As I think about the Top 100 Programs in Women's College Basketball (yes, that's coming after the WNBA season but before the start of the NCAA season), there was always the argument to be made on behalf of a basketball program for being in a good media market. If you read recruiting brochures from the various major universities, much hay is made of the school being located in the "#x Media Market in America".
I never bought much into that argument for a couple of reasons. First, just because your team is in a good media market is no guarantee you'll get any press - most likely, you'll be behind six other sports that are ahead of you in coverage. It seems that one reason Big Twelve women's teams do well is that they're in a "right sized" media market - not so big as to be crowded out by other franchises, not so small as to be negligible in recognition, and with a decent history of support for women's basketball.
The second reason is that the only thing that really counts is television. In the 21st century, things that aren't on television don't exist. A player can go to Virginia Tech and be virtually ignored or go to Connecticut and get on national television several times a year. That's not just important for player bragging rights, but it's a pitch that can be made to family members - "come to Connecticut and your parents and family will see you on television".
I thought I would build television appearances into my method of evaluating women's teams, but the problem was that not every conference has released its team schedules. The ACC, the Big East and the Pac-12 have all made releases; the other three conferences have not. The smaller conferences are in no hurry to release their schedules; odds are none of their games will be televised anyway.
There is television, and then there is TELEVISION
Not all television broadcasts are equal. Connecticut games used to be broadcast for the most part on Connecticut Public Television. Now they have the Big East Network and SportNet New York, and CPTV has been thrown under the bus. Eyeballs mean dollars, and advertising means dollars.
So which games are the best? I looked at the 2012-13 schedules for the ACC, Big East, and Pac-12. Clearly, nationally televised games are the best. I counted a game as "nationally televised" if it appeared on one of the four major broadcast networks, on ESPN, or on ESPN2. Even basic cable these days will usually get you ESPN2.
The next best games are regional network games, and there is a baker's dozen of these. Some are local Fox Sports regional networks, there is the CBS Sports Network, and now we have conference-specific networks. I call these the "expanded cable" networks - you usually don't get them on basic cable and even if you have the cash there's no guarantee they'll be carried. However, there is still the chance that your family can watch your games; it just might be a bit more inconvenient.
There is, however, another form of broadcasting - internet broadcasting, which threatens to change everything it touches and women's basketball is no exceptions. There are a handful of major schools which have dedicated broadband networks that will broadcast games. Granted, your family huddled in front of a laptop is no replacement for glorious HDTV broadcast. Furthermore - as any WNBA fan can tell you - internet broadcasts can be glitchy. But with greater technical advances in this field, more and more schools in the future will have an opportunity to livecast all of their games over an internet feed.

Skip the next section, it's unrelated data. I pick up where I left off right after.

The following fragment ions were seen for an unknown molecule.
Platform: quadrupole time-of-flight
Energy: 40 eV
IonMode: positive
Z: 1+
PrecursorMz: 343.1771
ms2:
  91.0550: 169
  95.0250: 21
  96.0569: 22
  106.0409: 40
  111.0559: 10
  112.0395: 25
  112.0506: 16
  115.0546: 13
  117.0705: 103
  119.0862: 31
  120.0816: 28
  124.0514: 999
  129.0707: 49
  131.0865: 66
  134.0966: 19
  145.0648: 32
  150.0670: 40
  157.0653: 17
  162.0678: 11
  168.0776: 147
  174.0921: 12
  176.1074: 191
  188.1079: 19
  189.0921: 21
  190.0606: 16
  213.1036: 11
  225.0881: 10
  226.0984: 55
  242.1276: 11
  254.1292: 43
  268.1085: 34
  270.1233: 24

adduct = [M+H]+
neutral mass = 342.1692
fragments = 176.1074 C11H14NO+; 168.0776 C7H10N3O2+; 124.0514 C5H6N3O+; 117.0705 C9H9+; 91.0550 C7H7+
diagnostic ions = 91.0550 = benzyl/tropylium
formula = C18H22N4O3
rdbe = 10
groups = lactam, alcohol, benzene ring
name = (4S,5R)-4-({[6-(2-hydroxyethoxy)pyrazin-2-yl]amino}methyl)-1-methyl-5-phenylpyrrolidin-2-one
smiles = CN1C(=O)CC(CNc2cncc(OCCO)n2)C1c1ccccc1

With All That in Mind
...with all that in mind, I gave each school one point for each nationwide broadcast. I gave each school 1/3 of a point for each regional broadcast. (The Pac-10 network has "nationwide Pac-10" and "Regional Pac-10" and the Big East Network has a "Game of the Week" designation; I treated them all the same.) For schools that planned to broadcast a game on-line, I provide one-tenth of a point up to a maximum of ten tenths, or one full point.
The winners and losers follow:
An asterisk indicates that a team's non-conference schedule has not been fully released. The Livecast column indicates the broadband network for schools which seem to have their own networks.
The only surprises to me were Connecticut and Georgia Tech. Connecticut got beaten by Maryland, which has more regional broadcasts - a plus if a recruit's family is in the same area as the university. Georgia Tech has seven regional broadcasts for the 2012-13 season which should lift the boat.
Seen and not Seen
One of the big knocks about playing west of the Mississippi is that eastern coaches could tell an East Coast recruit - "if you go to Stanford/UCLA/Arizona your family will never see you play". If a game aired, it might air late and East Coast TV might pass it up.
However, the Pac-12 Network has now been formed, which will flood the west with all sorts of televised games. If a recruit wants to go play for Stanford, in a few years there will be no difference between east and west - it will all be on TV, and Mom and Dad will just stay up three hours later than usual to see the game. The Pacific-12 network is going to broadcast a lot of women's basketball in the 2012-13 season - hopefully, that will not change in the future. It's always a great idea to level the playing field.